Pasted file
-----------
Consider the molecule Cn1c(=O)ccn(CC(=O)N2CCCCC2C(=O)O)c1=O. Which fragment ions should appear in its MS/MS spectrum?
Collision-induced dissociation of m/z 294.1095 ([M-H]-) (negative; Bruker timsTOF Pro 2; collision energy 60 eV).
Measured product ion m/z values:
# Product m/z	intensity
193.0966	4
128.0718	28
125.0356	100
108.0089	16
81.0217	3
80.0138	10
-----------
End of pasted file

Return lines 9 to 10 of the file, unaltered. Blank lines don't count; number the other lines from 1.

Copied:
81.0217	3
80.0138	10